On 23 January 2018, King Mohammed VI of Morocco approved a fatwa presented by various ulema (religious scholars), allowing women to become adouls. In Muslim law, adouls are officials who are authorized to perform certain legal formalities, particularly relating to marriage and inheritance. The fatwa became Article 4 of Law 16-03. A few days later, the minister of justice announced tests in October 2018 to recruit 800 adouls, in which women will be allowed to participate for the first time.
As the sanction needed to comply with Muslim law, as understood in Morocco, it was preceded by heated public debates and consultations between the king and ulema that lasted more than a year. Modernists, especially women’s rights advocates of both sexes, hailed the fatwa as a victory for justice and women’s citizenship, as well as the embodiment of the principle of equality and non-discrimination that is enshrined in Morocco’s constitution. Around 5,000 men are currently engaged as adouls, according to the website juristique.com, but not a single woman could previously accede to this profession.
Many modernists, such as female rights activist Nouzha Guessous, drew attention to the fact that more than one magistrate out of four in Morocco’s courts is a woman, and these women allow or refuse marriages, pronounce divorces, assign custody of children etc., on the sole basis of their training and the code of ethics by which they are bound. Similarly, half of Moroccan notaries are women. They collect declarations of donations, advise on matters of inheritance, supervise judiciary transactions of all kinds, and record and authenticate documents without any help from men or other women and without anyone challenging their professional abilities.
However, conservatives generally condemned the fatwa on the grounds that it is “foreign” and will lead to fitna (chaos) and the “loss of our Muslim identity”. Some opponents also cited women’s innate inability to take testimony.
At the same time, adouls themselves agreed that the profession had stagnated and needed reform. In the last 15 years, male adouls have organized strikes and sit-ins to protest against the archaism of the profession, which exposes it to fraud and false testimonies and makes it hard to accommodate societal changes. When the fatwa was issued, these adouls requested royal arbitration.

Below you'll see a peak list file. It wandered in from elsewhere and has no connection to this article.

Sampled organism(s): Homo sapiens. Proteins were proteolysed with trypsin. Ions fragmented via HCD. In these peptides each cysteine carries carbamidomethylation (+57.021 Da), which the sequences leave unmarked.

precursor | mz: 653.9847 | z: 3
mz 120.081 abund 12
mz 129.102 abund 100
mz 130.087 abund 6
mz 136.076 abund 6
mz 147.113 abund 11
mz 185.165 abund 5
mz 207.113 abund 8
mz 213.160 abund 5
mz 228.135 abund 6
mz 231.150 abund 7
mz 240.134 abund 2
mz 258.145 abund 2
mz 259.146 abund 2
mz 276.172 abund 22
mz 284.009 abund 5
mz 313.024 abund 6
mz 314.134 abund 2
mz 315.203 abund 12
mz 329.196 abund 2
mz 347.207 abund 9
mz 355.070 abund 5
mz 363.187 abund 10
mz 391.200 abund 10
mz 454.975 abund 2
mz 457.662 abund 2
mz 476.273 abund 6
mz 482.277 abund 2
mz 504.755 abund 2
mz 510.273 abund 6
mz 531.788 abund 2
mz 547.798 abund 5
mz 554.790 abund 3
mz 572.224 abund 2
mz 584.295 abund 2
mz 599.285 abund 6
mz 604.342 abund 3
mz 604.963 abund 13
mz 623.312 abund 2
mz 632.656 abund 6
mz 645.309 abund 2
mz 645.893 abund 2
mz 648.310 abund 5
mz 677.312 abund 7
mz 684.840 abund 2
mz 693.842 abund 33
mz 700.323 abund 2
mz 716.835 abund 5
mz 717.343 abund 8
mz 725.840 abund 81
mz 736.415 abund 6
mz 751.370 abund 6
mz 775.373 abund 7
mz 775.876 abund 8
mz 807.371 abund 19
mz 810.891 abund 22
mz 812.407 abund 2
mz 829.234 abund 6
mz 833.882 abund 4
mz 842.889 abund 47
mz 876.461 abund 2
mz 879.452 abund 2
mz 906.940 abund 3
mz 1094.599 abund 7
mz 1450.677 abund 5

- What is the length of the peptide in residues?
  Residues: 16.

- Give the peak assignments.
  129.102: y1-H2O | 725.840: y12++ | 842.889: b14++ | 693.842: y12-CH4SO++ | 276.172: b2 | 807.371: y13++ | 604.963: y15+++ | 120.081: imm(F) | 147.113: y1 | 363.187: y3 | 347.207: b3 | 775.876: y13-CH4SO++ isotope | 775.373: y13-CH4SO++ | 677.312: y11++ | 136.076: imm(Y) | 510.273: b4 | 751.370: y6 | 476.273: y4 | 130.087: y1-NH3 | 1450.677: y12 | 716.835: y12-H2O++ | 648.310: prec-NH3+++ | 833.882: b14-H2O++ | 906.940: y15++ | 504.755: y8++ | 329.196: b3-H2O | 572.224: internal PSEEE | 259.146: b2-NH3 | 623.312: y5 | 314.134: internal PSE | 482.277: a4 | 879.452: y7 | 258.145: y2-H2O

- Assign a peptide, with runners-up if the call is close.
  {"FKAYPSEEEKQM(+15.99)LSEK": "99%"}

The controversy makes sense in a patriarchal culture that denies women full citizenship. For some, like Moulay Bouchaib l Fadlaoui, president of the National Instance of Adouls, the controversy will slow the application of the fatwa because the legal framework of the profession will have to be reviewed. In contrast, for Asma Lamrabet, a biologist, essayist and feminist Moroccan Muslim, nothing precludes women from becoming adouls other than obsolete mentalities forged by centuries of sclerotic tradition. According to her, “There is no text in the Koran or in the Hadith [Prophet Muhammad’s sayings and deeds] that forbids this function for women; it is just a prohibition based on the interweaving of legal interpretation – fiqh – and social customs – ada and urf – that ended up being assimilated as belonging to the sacred. In the early days of Islam, this function was not prohibited because Aisha, wife of the prophet, married his nieces.”
Along the same lines, Arbi Daoui, a member of the Ulema Council of Nouaceur province, attributes the exclusion of women as adouls to “theological heritage since it is considered that the testimony of the woman remains incomplete. Moreover, nothing in religion prohibits the exercise of this profession by women. Contrary to what is believed, women can show a lot of rigour and a great sense of precision, [both] necessary for the job.”
Overall, Moroccan and international media, notably al-Jazeera, have described the sanction as a legal revolution that will strengthen Morocco’s reputation as the champion of moderate Islam. This revolution will likely entail others such as equality in inheritance, another highly anticipated breakthrough.